The next stop in the Sci-Fi Chronicles book is a long overdue check-in with Miyazaki, the famed writer/director who has envisioned so many incredible tales. This time around, it’s Nausicaa of the Valley of the Wind. I didn’t have access to a subtitled version, so I went with the English dubbed (subtitle is ALWAYS the preference, but at least this one boasts a pretty fantastic cast), but I settled in for this classic animated tale.
Set 1,000 years in our future, Nausicaa (Alison Lohman) is a princess, a bit of a warrior and a pacifist, her home, the Valley of the Wind, is situated on the edge of a giant poisoned jungle overrun by giant insects. It is also caught between two warring nations that are on the verge of destroying themselves and the very planet they live on.
Having its basis in a long running Manga series, the world, in its first moments on the screen is completely realised, and establishes very quickly that not only animated titles need to be exclusively the realm of children and family films. There is a powerful story here, as well as some well thought out science fiction themes.
Nausicaa is able to commune or at least understand the animals and insects of the area, and, as such, is able to live in peace with the planet. Unfortunately, the rest of the nations around the Valley of the Wind aren’t as concerned about the jungle, the insects or their neighbours.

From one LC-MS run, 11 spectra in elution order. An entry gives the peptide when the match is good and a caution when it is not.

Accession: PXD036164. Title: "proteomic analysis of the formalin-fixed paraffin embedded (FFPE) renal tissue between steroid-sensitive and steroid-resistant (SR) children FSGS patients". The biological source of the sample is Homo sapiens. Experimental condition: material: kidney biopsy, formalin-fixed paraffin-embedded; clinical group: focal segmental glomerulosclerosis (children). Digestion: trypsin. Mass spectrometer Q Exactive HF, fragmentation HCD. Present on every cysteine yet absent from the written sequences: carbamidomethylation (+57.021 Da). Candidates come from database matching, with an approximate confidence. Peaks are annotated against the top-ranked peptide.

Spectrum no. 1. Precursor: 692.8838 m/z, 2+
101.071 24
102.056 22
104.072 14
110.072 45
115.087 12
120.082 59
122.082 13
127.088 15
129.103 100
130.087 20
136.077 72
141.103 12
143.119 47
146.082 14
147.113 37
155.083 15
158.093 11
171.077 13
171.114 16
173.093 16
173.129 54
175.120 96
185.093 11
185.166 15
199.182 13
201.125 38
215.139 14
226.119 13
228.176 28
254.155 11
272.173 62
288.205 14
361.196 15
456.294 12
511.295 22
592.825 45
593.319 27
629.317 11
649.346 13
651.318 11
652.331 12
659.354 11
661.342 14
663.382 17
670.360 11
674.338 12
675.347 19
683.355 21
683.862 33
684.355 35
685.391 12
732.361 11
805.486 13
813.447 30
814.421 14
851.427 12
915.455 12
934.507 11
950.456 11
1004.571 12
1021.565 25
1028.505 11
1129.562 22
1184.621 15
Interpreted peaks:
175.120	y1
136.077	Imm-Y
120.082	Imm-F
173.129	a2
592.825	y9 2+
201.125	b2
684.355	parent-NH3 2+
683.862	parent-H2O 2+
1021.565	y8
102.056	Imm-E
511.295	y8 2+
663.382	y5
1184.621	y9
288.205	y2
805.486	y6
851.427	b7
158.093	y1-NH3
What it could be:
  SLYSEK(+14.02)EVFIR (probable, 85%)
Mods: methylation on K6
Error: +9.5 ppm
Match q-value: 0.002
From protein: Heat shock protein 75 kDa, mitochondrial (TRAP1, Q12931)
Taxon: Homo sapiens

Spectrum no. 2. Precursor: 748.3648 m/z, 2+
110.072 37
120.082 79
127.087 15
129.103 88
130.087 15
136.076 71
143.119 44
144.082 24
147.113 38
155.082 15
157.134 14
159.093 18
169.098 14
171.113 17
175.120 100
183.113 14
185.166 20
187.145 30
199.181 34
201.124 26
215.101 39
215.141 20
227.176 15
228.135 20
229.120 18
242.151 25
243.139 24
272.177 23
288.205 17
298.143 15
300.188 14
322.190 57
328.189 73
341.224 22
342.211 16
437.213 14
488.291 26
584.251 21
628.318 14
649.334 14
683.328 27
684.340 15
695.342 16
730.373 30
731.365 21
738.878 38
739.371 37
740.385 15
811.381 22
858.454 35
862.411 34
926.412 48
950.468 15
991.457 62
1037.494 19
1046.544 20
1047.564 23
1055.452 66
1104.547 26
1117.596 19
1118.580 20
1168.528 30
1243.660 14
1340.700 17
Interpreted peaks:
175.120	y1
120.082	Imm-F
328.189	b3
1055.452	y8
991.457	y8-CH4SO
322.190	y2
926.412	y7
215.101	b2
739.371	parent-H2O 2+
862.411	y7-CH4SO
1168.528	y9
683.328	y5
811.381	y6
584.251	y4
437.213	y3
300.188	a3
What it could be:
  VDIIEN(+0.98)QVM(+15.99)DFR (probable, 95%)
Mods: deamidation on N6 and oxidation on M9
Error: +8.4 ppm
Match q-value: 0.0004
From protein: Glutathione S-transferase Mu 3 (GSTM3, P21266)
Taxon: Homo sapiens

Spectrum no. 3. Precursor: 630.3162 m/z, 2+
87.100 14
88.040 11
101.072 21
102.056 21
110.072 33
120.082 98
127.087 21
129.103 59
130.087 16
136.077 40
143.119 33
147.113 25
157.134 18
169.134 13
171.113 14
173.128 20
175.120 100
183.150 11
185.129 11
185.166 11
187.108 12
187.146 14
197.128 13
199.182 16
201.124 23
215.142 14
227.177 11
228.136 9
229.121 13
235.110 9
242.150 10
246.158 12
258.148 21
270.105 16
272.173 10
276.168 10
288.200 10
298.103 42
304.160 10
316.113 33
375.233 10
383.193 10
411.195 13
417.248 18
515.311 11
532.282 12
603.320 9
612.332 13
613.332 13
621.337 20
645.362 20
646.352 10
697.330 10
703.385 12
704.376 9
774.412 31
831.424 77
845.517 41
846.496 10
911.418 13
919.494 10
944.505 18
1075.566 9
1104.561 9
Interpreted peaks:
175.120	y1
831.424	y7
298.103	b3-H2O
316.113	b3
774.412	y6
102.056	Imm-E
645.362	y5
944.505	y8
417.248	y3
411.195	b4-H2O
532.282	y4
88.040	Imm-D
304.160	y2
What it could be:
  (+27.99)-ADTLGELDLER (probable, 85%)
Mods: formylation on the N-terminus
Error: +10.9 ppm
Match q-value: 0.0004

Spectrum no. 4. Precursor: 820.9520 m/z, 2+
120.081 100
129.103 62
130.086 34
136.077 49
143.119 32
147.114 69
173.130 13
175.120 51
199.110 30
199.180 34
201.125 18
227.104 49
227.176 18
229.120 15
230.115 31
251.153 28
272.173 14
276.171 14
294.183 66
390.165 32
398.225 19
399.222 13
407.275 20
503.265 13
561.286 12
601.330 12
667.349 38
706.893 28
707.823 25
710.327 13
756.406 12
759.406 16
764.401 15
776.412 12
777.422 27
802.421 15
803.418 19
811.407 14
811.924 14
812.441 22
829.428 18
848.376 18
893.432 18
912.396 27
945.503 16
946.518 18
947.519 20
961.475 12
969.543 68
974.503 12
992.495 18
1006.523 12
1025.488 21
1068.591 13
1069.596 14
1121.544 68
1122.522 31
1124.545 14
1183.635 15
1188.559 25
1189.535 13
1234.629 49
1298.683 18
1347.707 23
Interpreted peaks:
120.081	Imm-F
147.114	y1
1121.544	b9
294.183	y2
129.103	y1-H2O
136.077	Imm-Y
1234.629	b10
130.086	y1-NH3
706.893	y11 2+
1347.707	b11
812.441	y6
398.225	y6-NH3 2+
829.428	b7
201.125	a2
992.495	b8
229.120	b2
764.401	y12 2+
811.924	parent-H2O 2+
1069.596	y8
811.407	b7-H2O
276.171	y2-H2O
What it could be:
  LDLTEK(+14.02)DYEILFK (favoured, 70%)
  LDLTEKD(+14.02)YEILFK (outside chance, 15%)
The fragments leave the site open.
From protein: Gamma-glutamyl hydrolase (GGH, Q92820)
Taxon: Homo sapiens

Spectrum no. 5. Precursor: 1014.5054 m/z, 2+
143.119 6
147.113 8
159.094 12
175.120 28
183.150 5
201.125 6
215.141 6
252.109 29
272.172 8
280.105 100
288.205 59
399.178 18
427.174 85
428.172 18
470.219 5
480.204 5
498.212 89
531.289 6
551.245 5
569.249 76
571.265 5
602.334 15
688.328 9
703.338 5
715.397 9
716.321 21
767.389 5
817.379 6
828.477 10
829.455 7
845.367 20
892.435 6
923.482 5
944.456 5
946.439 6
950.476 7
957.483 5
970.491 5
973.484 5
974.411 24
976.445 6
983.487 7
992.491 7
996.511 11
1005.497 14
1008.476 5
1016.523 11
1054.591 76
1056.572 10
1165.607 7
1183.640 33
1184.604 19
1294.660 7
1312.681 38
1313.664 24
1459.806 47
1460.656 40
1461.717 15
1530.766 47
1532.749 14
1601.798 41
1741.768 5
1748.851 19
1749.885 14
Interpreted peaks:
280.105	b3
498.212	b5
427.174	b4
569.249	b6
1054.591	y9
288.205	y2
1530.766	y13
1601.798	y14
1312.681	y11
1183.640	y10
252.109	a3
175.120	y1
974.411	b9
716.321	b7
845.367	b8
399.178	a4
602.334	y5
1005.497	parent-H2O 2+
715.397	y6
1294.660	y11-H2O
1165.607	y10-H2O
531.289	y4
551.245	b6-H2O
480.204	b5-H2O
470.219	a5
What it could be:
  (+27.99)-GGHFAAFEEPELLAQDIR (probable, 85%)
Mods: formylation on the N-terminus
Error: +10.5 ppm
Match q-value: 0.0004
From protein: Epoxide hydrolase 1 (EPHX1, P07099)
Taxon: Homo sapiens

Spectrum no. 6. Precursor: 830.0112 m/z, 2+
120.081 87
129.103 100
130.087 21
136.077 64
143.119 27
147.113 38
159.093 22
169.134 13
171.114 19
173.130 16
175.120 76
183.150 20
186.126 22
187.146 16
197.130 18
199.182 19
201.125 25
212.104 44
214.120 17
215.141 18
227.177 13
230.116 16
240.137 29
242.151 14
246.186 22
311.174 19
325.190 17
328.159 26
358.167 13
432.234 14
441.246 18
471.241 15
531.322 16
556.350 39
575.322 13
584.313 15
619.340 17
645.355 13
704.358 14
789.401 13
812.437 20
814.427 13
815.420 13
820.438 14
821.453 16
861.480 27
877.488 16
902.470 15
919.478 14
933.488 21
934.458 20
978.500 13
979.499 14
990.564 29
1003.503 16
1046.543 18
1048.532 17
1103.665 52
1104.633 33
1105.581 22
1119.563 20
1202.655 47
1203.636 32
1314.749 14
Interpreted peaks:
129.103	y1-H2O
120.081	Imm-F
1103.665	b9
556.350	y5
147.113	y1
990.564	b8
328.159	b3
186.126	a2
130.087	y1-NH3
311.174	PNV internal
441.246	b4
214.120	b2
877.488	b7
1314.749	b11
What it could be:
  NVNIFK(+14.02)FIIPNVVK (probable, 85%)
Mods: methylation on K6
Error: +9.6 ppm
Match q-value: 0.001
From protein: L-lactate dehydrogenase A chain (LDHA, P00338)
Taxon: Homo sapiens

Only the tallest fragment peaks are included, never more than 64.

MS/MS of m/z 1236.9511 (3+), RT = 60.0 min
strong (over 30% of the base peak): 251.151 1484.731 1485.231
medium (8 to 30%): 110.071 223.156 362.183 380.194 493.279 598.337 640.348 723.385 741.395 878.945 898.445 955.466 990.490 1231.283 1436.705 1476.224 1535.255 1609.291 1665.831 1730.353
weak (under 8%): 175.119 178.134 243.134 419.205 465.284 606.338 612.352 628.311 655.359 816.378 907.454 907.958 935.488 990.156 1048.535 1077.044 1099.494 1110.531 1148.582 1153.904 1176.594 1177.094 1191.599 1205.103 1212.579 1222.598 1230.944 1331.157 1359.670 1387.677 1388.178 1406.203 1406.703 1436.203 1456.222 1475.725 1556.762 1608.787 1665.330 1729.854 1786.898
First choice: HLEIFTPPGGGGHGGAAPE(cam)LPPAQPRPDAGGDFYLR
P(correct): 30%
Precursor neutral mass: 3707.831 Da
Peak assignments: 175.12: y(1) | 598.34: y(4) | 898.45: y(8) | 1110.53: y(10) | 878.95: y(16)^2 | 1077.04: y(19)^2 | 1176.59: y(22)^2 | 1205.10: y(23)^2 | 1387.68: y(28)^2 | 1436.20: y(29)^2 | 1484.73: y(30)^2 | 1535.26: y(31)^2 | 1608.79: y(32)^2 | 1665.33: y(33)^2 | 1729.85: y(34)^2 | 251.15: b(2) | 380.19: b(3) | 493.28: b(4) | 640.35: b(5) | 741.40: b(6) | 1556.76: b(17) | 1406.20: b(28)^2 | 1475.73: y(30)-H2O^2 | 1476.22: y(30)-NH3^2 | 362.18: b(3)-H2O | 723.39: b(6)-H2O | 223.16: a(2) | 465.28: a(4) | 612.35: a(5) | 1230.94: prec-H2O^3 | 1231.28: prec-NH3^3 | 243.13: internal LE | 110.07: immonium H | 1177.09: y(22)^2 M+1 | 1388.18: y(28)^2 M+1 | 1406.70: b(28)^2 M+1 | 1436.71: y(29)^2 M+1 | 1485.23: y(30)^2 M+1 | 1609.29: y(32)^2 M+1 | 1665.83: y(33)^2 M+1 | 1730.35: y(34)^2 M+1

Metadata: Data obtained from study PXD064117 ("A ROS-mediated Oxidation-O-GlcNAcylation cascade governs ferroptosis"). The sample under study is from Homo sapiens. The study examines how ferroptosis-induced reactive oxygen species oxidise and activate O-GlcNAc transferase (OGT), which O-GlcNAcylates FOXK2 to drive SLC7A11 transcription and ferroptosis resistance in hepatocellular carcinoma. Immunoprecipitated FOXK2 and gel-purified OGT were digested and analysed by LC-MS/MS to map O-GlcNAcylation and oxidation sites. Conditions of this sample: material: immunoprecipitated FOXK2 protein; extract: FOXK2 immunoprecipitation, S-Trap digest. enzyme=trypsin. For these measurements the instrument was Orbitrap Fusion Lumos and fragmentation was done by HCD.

The climax features air battles, morals, and a strong resolution.
Filled with a bevy of gigantic insects, strange flying vehicles, giant frightening insects, an important ecological message, and iconic images, this one is a great ride.
There is a lot going on in the film, and Miyazaki fills it with incredible images, an engaging story with an important message, a commentary on war and living in harmony with the planet, and on top of that, a sense of exploration and adventure.
I quite enjoyed this one, and though I would have preferred the subtitled version, the more recent dubbed, Disney edition not only features Lohman, but includes Patrick Stewart, Uma Thurman, Chris Sarandon, Edward James Olmos, and Mark Hamill.
Miyazaki proves, once again, that he is, in fact an international treasure, a gifted storyteller, and knows how to balance his stories with his messages, and make them engaging and entertaining.
This one just wants me to dig through his entire collection one at a time. Maybe soon, but for now, there are other films to explore. But I’ll take recommendations if you have them…